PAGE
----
When should someone be offered palliative care?
Palliative care can help someone living with a life limiting condition to manage their pain and get the most out of life – but when should it be offered? Find out in our guide.
What conditions qualify for palliative care?
Palliative care is usually offered to anyone living with life- limiting illness, in other words, an illness that can’t be cured.
While there are many conditions that fall into this category, some common ones include:
- Advanced cancer
- Chronic lung disease
- Motor Neurone disease
- Parkinson’s disease
- Advanced heart disease e.g congestive heart failure
What symptoms can be managed with palliative care?
Every chronic and terminal illness has its own set of symptoms, yet people with the same condition can have very different experiences as it progresses. Palliative care doctors will work with each patient to provide relief from the many distressing symptoms, so that they can have the best possible quality of life.
While many people think of palliative care as being a form of pain management, many people won’t experience much pain at all – for example those living with some types of dementia.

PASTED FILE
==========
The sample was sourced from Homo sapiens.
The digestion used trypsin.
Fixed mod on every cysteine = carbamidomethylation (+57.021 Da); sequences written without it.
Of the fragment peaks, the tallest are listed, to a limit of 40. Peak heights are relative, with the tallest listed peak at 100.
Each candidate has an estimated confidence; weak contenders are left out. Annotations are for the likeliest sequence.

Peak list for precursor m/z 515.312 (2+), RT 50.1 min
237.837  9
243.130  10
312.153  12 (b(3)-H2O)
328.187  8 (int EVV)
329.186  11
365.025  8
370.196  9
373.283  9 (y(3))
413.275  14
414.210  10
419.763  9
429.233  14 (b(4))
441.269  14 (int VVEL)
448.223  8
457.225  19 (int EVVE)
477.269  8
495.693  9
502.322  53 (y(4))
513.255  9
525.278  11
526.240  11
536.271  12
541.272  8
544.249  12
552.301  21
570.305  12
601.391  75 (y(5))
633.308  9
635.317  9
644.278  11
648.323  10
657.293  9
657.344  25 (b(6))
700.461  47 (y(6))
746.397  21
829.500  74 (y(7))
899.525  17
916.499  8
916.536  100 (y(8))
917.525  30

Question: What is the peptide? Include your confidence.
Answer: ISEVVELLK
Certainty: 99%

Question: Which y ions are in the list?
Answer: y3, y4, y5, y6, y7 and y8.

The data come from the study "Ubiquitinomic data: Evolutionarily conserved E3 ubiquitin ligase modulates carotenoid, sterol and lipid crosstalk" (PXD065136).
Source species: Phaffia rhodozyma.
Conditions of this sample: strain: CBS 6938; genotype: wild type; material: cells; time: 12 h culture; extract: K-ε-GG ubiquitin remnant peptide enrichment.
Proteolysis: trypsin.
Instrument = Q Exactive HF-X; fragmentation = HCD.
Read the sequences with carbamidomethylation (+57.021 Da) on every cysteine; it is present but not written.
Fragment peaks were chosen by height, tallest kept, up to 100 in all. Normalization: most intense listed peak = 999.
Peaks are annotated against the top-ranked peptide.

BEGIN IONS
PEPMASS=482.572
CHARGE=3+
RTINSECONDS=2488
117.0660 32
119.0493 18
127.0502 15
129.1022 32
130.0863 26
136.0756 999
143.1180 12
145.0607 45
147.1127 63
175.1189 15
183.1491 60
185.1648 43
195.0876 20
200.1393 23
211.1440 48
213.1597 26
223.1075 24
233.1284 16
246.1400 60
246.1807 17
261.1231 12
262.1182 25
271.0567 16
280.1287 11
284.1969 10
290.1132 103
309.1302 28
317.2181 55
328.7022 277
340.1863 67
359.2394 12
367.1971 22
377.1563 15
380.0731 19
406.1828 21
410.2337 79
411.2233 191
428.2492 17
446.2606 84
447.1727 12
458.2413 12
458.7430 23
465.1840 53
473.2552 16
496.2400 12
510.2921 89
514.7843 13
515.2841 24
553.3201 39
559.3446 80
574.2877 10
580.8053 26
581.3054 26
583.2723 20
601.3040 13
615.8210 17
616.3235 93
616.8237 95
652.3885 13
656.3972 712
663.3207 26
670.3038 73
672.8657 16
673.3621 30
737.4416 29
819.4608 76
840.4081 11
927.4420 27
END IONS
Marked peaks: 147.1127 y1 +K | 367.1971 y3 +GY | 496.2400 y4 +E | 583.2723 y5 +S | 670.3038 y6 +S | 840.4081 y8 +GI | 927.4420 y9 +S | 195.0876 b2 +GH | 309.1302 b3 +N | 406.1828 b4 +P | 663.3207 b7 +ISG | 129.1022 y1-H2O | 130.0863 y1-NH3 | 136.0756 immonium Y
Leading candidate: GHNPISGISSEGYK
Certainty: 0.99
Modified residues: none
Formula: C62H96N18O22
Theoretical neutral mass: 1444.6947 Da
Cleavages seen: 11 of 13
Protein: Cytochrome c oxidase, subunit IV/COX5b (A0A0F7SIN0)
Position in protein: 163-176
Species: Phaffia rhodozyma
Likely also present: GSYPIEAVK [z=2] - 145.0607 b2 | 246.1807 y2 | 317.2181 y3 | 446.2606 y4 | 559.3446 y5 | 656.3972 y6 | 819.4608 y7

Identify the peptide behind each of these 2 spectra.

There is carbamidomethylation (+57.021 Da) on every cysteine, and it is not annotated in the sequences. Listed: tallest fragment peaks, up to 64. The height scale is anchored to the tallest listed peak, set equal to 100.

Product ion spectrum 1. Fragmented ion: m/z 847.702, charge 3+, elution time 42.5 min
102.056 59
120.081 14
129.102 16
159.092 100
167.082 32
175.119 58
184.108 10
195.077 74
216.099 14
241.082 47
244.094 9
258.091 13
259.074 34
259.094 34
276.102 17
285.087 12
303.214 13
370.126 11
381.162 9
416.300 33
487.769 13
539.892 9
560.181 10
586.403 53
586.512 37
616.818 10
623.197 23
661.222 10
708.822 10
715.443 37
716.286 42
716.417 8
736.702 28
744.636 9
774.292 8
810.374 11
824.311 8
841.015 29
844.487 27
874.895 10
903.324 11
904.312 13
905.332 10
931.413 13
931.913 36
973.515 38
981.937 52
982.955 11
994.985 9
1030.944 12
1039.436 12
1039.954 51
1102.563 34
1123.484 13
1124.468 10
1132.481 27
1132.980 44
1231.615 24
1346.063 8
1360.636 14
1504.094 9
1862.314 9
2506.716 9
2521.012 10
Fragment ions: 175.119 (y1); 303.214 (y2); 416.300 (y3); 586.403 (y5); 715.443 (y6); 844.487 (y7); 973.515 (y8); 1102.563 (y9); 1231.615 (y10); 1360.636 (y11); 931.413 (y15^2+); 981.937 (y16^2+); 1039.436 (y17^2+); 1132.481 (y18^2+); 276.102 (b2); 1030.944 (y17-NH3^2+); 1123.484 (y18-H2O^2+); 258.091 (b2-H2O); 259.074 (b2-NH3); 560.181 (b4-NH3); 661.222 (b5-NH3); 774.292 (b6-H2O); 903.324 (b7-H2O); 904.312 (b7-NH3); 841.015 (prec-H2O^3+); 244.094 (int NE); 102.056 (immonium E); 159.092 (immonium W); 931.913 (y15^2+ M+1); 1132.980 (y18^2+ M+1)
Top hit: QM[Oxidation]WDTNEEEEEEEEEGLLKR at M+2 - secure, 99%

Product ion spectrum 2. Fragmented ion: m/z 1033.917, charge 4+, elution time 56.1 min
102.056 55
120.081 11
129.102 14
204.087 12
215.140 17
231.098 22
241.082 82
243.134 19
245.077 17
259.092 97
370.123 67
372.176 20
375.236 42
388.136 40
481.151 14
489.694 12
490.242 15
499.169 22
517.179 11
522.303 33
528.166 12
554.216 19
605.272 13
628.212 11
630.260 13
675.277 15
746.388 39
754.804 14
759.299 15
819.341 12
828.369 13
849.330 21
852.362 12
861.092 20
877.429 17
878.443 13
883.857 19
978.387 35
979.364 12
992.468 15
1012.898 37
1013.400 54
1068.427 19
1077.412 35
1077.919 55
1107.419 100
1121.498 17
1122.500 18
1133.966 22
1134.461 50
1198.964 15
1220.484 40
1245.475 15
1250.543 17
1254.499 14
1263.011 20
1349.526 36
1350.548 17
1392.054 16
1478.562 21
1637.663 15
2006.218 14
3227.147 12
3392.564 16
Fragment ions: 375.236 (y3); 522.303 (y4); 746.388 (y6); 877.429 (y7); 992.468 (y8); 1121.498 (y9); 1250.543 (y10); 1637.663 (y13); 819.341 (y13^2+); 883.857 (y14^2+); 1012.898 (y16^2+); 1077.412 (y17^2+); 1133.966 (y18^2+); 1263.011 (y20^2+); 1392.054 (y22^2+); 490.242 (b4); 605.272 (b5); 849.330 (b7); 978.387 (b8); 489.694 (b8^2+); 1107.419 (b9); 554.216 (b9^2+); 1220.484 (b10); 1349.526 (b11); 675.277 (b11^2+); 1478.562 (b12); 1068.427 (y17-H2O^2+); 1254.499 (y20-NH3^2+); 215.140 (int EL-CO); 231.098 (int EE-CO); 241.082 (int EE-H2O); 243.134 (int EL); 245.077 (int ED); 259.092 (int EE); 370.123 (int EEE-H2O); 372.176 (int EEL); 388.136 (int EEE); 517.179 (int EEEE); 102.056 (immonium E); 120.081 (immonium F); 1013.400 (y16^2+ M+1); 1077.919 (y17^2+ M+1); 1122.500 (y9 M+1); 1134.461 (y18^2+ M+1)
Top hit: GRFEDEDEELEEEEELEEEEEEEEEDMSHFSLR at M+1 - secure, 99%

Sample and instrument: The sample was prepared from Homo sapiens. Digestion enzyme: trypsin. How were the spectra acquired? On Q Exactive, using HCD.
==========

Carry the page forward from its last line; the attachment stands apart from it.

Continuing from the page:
Some common physical symptoms that palliative care patients experience may be the result of medical treatments they’re receiving or a lack of movement, rather than the condition itself. These can include:
Loss of appetite – doctors will often recommend you eat a little of whatever you fancy, and have a good range of snacks to hand, rather than focusing on full meals.
Nausea – Again, small portions and snacks may help, as can plain foods like toast and crackers. If sickness is a reoccurring issue, your doctor may prescribe an anti-sickness drug too.
Constipation – This can be due to medication, as well as not eating as much as you should be. Drinking lots of water can help.
Shortness of breath – If you’re in bed most of the time, tying to sit up us much as possible could help. A comfortable breeze from a window or fan, and looser fitting clothes may also provide a little relief. If breathlessness becomes a reoccurring symptom, some medications like morphine may be prescribed.
Why would a doctor suggest palliative care?
You’ve recently been diagnosed with chronic condition